Getting up steam
Gimme a boiler with lots of fog
And I'll show you guys just how to log.
During the early 1900s, as many as 4,000 steam donkeys were at work in the woods of the Pacific Northwest. Their boilers fired by wood, blowing a head of steam, the machines yarded logs in operations big and small throughout the coast.
A 10 x 12 Empire steam donkey, manufactured in Vancouver in 1916, has been situated on the Museum at Campbell River grounds since 1994. It is currently being restored, repositioned and, it is hoped, brought to running order for special events. The work is part of the Museum's millennium project, the development of an outdoor historical interpretation park.
During its working years the Museum's steam donkey had a typically itinerant lifestyle. Mounted on log skids for portability, donkeys were frequently moved from location to location; they were often pulled onto floats and towed with an entire camp to work a new stand of timber.
The Museum's donkey, owned by logger P.B. Anderson while at Knox Bay, was purchased from him by Clarence Boardman in 1932. Clarence and his son Douglas used the donkey in operations at Hardwicke Island, West Thurlow Island, Boughey Bay, Chatham Channel, Lull Bay and Glendale Cove.
The steam donkey met retirement at the head of Knight Inlet in 1948. "We pulled it out by the edge of the road and left it when we started buying diesel machinery," says Doug Boardman, who had acquired his steam operator's ticket at the age of 18.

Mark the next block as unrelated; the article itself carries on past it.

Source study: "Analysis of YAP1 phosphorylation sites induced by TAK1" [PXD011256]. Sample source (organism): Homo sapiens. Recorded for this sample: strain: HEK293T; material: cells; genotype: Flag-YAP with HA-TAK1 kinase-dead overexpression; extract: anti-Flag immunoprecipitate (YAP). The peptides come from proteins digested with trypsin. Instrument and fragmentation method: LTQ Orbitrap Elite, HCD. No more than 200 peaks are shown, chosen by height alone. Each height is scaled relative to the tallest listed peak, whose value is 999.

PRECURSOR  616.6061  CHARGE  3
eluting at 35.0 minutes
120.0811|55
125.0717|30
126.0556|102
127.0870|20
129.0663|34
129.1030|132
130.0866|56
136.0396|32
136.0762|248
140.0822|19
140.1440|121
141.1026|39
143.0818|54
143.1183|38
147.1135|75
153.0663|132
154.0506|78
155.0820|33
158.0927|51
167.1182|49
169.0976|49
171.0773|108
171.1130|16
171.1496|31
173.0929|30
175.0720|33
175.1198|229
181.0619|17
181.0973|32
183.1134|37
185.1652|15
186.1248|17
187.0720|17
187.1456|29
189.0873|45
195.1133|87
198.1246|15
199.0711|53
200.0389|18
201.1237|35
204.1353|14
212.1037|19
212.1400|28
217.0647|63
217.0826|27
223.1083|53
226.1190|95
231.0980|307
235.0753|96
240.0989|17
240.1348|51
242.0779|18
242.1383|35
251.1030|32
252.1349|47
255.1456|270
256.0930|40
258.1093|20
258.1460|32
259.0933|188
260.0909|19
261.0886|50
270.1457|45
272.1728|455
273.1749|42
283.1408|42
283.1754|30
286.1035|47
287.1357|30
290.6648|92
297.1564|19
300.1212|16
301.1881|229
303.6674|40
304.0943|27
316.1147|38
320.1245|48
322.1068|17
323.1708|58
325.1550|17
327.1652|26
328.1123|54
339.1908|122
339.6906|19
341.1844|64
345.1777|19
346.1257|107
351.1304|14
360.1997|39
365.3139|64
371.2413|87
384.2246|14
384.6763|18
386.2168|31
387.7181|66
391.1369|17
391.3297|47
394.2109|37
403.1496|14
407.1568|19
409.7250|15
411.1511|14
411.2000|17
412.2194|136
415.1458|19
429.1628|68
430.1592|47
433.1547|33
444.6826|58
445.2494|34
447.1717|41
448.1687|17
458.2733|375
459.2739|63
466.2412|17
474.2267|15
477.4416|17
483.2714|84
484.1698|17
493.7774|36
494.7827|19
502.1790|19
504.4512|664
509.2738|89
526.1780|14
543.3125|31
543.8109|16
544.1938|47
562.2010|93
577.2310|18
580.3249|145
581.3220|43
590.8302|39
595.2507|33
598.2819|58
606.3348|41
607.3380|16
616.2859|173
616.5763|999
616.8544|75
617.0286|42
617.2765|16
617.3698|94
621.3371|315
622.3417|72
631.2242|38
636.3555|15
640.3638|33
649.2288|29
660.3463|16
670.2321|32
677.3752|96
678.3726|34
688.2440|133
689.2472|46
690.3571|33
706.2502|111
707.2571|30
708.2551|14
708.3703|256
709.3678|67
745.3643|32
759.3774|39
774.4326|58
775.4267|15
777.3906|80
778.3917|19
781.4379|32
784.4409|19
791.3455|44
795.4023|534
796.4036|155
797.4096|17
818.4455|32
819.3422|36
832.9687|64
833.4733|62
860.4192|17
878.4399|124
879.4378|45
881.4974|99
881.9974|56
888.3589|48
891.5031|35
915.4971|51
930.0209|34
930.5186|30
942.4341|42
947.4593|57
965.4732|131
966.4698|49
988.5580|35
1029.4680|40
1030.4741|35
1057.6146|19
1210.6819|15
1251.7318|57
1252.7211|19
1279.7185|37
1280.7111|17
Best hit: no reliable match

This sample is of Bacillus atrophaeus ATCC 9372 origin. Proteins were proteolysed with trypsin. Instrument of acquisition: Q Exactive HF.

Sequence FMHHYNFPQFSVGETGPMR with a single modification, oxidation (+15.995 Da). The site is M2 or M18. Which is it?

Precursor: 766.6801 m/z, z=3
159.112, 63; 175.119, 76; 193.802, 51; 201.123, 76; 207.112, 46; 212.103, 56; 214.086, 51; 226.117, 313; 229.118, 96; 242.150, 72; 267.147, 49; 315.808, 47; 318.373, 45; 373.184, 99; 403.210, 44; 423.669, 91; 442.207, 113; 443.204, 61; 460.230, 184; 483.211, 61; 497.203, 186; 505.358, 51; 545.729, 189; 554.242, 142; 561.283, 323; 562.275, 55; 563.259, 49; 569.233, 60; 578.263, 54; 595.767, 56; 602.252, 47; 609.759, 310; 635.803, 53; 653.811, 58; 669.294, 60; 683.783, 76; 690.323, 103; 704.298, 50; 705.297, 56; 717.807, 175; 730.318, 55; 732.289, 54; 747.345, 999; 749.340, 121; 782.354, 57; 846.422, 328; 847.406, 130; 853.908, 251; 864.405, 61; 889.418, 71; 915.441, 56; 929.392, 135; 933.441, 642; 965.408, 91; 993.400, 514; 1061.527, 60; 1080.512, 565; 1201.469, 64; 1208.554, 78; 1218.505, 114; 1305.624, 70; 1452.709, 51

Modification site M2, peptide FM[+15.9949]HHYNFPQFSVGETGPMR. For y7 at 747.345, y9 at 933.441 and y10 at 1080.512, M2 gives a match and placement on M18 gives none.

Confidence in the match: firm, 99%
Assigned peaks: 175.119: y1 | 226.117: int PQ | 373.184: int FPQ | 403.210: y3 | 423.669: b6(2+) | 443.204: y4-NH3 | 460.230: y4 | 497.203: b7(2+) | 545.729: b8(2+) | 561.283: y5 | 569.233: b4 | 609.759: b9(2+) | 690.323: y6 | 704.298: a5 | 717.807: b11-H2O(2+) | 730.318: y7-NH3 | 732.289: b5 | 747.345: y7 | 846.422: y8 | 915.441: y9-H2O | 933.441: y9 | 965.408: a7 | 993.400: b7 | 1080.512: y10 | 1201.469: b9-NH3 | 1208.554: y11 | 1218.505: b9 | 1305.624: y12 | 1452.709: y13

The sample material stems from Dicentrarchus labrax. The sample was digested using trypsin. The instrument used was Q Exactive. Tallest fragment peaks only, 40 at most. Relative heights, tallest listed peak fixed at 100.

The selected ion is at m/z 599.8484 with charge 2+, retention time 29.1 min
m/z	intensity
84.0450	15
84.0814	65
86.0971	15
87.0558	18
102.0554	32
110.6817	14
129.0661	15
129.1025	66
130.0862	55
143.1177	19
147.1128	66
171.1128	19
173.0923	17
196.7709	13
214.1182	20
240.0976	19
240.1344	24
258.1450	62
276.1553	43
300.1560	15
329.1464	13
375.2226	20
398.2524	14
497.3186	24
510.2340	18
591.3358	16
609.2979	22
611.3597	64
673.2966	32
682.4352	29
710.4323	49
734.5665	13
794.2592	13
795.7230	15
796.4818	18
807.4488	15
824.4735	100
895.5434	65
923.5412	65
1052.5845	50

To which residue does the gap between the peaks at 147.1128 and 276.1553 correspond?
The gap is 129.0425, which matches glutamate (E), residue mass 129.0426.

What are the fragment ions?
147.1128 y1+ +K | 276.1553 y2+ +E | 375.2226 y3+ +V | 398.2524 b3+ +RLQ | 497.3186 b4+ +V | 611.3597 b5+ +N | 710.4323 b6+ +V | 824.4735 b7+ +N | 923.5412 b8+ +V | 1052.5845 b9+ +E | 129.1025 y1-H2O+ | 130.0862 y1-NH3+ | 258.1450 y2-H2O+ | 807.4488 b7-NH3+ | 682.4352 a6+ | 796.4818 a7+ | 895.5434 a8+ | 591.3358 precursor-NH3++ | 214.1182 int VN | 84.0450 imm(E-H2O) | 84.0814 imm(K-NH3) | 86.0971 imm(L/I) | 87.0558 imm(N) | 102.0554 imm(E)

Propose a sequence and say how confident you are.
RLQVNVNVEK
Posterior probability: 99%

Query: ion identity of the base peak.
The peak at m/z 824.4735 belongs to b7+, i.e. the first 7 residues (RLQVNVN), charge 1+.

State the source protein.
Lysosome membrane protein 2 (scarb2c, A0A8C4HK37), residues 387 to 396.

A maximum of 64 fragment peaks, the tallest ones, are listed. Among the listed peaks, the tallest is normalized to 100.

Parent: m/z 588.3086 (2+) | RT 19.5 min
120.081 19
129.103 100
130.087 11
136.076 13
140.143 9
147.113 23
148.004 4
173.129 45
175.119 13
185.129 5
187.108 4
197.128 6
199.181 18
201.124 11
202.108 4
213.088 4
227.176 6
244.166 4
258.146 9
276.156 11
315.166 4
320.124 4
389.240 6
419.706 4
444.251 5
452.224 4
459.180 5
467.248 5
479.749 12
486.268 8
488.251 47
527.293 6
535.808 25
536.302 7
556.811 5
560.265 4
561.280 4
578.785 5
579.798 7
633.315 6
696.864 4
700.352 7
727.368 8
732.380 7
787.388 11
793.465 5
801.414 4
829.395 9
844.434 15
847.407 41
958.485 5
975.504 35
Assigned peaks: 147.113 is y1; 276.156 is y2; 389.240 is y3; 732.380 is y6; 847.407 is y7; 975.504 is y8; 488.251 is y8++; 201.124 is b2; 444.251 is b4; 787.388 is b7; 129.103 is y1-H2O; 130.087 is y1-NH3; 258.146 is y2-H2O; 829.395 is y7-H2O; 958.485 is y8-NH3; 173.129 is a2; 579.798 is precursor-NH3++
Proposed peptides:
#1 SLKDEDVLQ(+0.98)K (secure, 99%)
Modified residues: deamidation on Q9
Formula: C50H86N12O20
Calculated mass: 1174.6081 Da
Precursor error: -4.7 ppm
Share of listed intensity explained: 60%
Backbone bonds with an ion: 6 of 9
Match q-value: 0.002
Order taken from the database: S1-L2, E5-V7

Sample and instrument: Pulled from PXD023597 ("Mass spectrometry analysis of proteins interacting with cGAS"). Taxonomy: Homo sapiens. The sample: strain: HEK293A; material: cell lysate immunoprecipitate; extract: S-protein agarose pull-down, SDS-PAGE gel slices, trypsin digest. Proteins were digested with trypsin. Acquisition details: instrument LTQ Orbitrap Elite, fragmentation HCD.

Eventually the claim was sold to B.C. Forest Products (now part of TimberWest). During the 1980s, when the company was moving other equipment, BCFP general manager Bud Iverson arranged to have the donkey brought to Campbell River. Fellow members of the Rotary Club of Campbell River held several work bees to clean up the machine at its temporary location, the Haida Freight yard.
Donated to the Museum by the Rotary Club, the donkey was placed on site shortly after the new museum building opened. Several individuals contributed machinery and services to effect the move, and a similar spirit of cooperation is aiding the current work.
Restoring the donkey to operational condition is no small task, and exhibits construction manager George Murdoch says donations of time and material have made a huge difference in getting the project underway. He lists many contributors: Canspec, Discovery Crane, TimberWest, General Hill Lumber, Hennessy Equipment, Russel Metals, York Machine Shop, Engine Art Restoration, Discovery Forest Products, Seaway Marine Service, Gordon Roberts, Buford Haines.
The donkey's steam boiler (weight 9 tons) was dismantled, removed, cleaned, and tested by ultrasound to ensure its viability. With the encouraging report that it was basically sound, procedure for the boiler's restoration was assessed by the provincial boiler inspector and a group of steam engineer consultants. Repairs will begin once copies of the original engineering records, containing such information as the grade of steel used, are received from the boiler inspection archives.
The winch mechanism was also dismantled and cleaned, and once repainted will be placed on a new sled recently constructed of donated 38 ft. Douglas fir logs.
Located near the Museum's front entrance, the steam donkey will be open to view at all times, a prominent reminder of the early logging industry's important place in area history. And on occasion, its boiler will be fired and getting up a head of steam - showing everyone "just how to log."